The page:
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I'm not a math person, although I find it quite interesting. I'm a programmer but I've got a math problem I'm trying to figure out.

Lets assume I'm trying to create a program that will predict at what mile marker a car will run out of gas. I can take the average gas mileage, size of the gas tank, road conditions etc and use those to predict how far I think it will go.

Most trials will be off by a varying amount depending on driving habits, wind, etc and I'm assuming the results will be normally distributed with my predicted value ideally being at the center as the mean. (as long as my program is calibrated correctly).

I can consider my program successful if the car stops at the mile marker I predict 20% of the time or more.

My first question is, how do I figure out the minimum standard deviation necessary to require that the car will stop at my predicted mile marker at least 20% of the time. I'm thinking If I can come up with a standard deviation, I can test sample data against this SD to see if my program is works.

My second question is harder, and probably doesn't seem practical, but this is only an example scenario. Lets say that I'm only interested in finding out what the last number of the mile marker is. So my program would be considered a success if it estimated the car to stop at the correct mile marker (e.g. mile marker 115), but I would also get credit for factors of 10 in either direction (e.g. 105, 135). So I need to know the standard deviation that would allow the total possibility that the car stops at any one of my mile markers to be at least 20%.

Or.. am I thinking about this incorrectly?

Thanks guys, I know the reasoning is vague, esp. the last part, but I have to keep my next killer app a secret!

-Jeff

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If you're doing this professionally and hoping to strike it rich with a killer app, you ought to hire a mathematical consultant instead of looking for handouts on the internet. –  Gerry Myerson Jun 19 '12 at 6:40
    
Really? So no questions can be asked unless there is no potential for financial gain? I'm mostly joking about making it the next killer app. I build things because I love to program. If I only built things I thought would make me rich, I wouldn't build too many things. This is something I'm doing for fun. Doesn't mean I want to say everything about it or wont try to make it successful. –  Jeff Ryan Jun 19 '12 at 6:49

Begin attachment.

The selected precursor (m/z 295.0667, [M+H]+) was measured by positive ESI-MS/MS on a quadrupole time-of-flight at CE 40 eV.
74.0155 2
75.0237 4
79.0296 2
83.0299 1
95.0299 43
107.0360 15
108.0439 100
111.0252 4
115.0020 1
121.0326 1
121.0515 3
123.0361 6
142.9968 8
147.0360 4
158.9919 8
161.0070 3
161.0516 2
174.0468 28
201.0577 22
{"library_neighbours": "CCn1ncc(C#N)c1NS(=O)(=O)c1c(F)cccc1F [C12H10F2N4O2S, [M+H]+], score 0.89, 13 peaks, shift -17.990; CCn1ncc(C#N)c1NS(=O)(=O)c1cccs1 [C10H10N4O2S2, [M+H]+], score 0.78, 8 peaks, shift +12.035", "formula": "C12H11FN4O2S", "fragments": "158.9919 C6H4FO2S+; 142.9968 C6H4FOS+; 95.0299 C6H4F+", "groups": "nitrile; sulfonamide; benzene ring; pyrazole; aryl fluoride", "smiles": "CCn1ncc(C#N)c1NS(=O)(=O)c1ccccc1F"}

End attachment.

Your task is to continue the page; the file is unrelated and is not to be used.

You can ask whatever you want to. I can't stop you. All I'm saying is that if --- and please note that if --- this is something you need for a profit-making enterprise, it's only fair that you pay for it, and that could be done by hiring a mathematical consultant. –  Gerry Myerson Jun 19 '12 at 7:27
    
I'm all for compensating those who help me. I assume that this question is a fairly basic statistical question. I feel bad saying that because I hate it when my clients tell me a website change "should only take a couple minutes", because they are most often wrong and time to complete isn't always a good gauge of how difficult something is - or what its worth. So if the question is too complex to answer for free on a forum, I'm sorry for asking it. –  Jeff Ryan Jun 19 '12 at 7:59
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1 Answer 1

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$$\Phi^{-1}(0.6) - \Phi^{-1}(0.4) \approx 0.50669$$ so if the distribution is indeed normal then you will not be able to achieve your 20% target of hitting a number rounded to a particular integer if the standard deviation is more than the reciprocal of this i.e. $2$ or above.

Multiply this by $21$ if your target interval is twenty-one times as wide.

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Wow. Thanks! While I don't understand the equation, it definitely answers my question. I can figure it out well enough, but out of curiosity, whats PHI^-1? Also, well done on the one liner. I love it when seemingly complex questions (to me anyway) can be answered in one efficient line. –  Jeff Ryan Jun 19 '12 at 7:47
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